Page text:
Joel Pierson’s "Mourning Lori" in the Rose Firebay of the John Waldron Arts Center is a smoothly produced, nicely mounted thoughtful examination of a family reacting to the suicide of its wife and mother. It’s serious stuff, but there’s actually a good deal of humor along with the tears.
Aaron Moon plays the David the Hollywood screen writing son who still has active conversation with Dana Dyer Pierson, the Lori of the title. David has suffered a mental breakdown and hospitalization. It’s given him an almost warmly buddhistic calm that doesn’t completely insulate him, but seems to help. James Behnike is Michael, the father who spent most of his life caring for the ailing Lori. Michael walks through the play like a person who’s just beginning to wake up and isn’t quite sure about it. Whitney Christiansen is Talya, the daughter who became a nurse and has had to shoulder many of the family’s crises. Talya, true to form rebels a bit but does her usual shouldering. Jenn Robison Taylor is Carolyn the daughter who’s never quite gotten her feet under her and exists on temp jobs and a family allowance. She too, proves true to form absenting hersef from the eulogies. Daniel Grandmann made welcome appearances as the greasy host of a zanily funny "family feud" style skit and later makes a more restrained appearance as a funeral director.
At least initially, "Mourning Lori" feels more like an educational show than a real drama, a play with too much self consciousness of message. But this initial perception is challenged as the play goes on. There are no easy answers given for the family or its members. to the emotional traumas past and present. Characters reveal their good and bad qualities. They offer varying stories and even flatly contradict themselves about issues, pretty much the way we all can. .There is growth, there are insights and the family does pull together. The ending is an optimistic one. There are no easy answers, no one time revelations that we are supposed to believe will permanently change their lives.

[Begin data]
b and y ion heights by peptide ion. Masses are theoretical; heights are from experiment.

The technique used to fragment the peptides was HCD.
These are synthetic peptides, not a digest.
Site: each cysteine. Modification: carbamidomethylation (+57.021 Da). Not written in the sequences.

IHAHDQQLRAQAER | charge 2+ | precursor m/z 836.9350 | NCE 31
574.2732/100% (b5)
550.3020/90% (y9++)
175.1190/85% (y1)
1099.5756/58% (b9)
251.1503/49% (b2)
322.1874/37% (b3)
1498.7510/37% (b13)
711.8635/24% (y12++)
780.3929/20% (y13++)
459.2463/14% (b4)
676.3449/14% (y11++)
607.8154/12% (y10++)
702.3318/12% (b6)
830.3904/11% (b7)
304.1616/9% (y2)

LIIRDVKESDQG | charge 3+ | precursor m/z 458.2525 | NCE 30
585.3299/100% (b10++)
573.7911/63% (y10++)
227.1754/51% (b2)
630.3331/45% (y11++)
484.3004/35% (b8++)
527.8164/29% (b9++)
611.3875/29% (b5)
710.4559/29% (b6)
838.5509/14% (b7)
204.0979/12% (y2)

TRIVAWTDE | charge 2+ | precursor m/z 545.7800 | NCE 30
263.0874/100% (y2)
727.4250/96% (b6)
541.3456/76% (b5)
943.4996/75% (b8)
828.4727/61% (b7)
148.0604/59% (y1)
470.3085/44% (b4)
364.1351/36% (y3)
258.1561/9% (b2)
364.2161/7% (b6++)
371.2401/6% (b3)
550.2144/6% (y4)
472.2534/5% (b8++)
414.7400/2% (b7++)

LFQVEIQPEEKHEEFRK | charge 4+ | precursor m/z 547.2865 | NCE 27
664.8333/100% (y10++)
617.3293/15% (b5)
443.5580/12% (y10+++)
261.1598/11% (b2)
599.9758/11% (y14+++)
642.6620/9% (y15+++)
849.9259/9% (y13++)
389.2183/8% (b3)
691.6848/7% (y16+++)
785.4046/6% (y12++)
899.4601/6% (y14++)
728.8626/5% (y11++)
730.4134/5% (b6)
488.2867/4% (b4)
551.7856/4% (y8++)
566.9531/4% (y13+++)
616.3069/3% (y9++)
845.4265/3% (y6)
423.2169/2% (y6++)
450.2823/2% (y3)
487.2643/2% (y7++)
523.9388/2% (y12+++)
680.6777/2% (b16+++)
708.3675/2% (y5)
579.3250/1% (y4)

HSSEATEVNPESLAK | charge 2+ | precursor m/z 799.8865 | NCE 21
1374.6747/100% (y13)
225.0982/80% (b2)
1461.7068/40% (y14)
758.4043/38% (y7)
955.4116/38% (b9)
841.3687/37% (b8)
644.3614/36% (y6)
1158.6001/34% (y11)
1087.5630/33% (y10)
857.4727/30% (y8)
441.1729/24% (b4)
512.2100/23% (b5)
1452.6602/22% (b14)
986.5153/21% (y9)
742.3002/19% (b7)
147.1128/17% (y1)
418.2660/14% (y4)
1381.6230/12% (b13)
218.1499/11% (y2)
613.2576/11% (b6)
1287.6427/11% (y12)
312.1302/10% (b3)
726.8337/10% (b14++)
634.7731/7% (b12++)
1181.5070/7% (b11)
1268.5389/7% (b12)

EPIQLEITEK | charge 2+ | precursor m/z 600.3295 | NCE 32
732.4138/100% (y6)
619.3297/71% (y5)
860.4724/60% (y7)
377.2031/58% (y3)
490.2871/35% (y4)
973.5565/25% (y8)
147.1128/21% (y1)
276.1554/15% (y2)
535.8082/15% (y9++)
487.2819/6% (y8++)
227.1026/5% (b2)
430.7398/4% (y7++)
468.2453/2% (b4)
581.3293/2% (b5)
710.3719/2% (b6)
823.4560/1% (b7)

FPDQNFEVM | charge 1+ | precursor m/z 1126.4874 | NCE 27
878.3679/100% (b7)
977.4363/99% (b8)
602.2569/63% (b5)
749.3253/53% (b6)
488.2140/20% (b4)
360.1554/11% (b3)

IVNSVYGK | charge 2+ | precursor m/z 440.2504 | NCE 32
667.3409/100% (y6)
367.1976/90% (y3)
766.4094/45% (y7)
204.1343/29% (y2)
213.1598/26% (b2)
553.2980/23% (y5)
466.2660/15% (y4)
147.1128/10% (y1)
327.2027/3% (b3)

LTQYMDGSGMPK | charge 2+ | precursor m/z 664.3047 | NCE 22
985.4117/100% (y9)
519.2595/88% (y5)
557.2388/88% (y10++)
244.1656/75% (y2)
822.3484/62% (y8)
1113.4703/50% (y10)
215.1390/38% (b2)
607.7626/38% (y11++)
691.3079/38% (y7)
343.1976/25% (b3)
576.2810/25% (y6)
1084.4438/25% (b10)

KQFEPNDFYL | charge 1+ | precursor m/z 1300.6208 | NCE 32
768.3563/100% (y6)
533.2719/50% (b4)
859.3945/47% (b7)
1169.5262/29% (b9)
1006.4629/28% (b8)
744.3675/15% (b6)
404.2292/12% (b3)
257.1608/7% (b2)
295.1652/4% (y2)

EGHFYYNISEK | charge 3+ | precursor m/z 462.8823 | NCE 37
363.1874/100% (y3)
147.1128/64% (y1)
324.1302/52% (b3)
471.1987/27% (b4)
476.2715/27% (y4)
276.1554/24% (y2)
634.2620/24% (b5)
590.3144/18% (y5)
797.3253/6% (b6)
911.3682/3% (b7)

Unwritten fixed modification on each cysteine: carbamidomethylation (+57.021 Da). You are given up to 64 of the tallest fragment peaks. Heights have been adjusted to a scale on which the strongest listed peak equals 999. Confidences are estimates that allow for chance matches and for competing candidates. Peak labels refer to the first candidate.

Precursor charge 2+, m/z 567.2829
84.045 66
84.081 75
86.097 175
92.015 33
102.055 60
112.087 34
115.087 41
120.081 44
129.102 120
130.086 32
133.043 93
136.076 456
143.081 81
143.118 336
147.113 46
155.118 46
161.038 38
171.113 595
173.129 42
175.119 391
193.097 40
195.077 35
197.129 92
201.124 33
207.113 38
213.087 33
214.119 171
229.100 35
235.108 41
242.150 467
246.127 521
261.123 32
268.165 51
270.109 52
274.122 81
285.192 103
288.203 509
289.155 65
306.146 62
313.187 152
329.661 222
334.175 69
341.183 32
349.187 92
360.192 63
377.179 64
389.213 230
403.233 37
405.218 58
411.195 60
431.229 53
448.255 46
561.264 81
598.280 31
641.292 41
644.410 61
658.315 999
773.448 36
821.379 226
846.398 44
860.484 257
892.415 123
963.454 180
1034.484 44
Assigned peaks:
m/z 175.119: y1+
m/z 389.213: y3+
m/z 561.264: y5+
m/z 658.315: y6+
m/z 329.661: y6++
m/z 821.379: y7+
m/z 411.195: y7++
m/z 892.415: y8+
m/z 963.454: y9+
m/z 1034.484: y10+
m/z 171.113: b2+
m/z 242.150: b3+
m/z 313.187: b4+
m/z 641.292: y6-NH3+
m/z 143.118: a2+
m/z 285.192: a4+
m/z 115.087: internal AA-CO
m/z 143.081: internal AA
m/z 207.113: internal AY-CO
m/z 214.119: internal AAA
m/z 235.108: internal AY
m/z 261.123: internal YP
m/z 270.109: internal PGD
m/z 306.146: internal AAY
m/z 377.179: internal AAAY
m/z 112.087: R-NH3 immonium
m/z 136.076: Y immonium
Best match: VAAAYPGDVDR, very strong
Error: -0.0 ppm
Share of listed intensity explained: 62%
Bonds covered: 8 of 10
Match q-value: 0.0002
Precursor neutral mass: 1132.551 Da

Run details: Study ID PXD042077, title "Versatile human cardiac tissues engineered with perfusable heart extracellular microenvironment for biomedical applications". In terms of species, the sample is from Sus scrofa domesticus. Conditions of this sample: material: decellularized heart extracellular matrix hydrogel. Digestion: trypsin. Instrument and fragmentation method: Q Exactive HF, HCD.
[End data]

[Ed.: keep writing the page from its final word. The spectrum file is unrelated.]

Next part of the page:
Playwright Joel Pierson has set as his goal a sharing of perceptions, of feelings of common emotions and qualities and the that the play does.
"Mourning Lori" at the Rose Firebay in the John Waldron Arts Center has eight o’clock performances tonight and Saturday night at eight. There’s a Sunday matinee at two and then evening shows Thursday the 11th through Saturday the 13th.
You can find an interview with playwright Joel Pierson on our Arts Interviews page .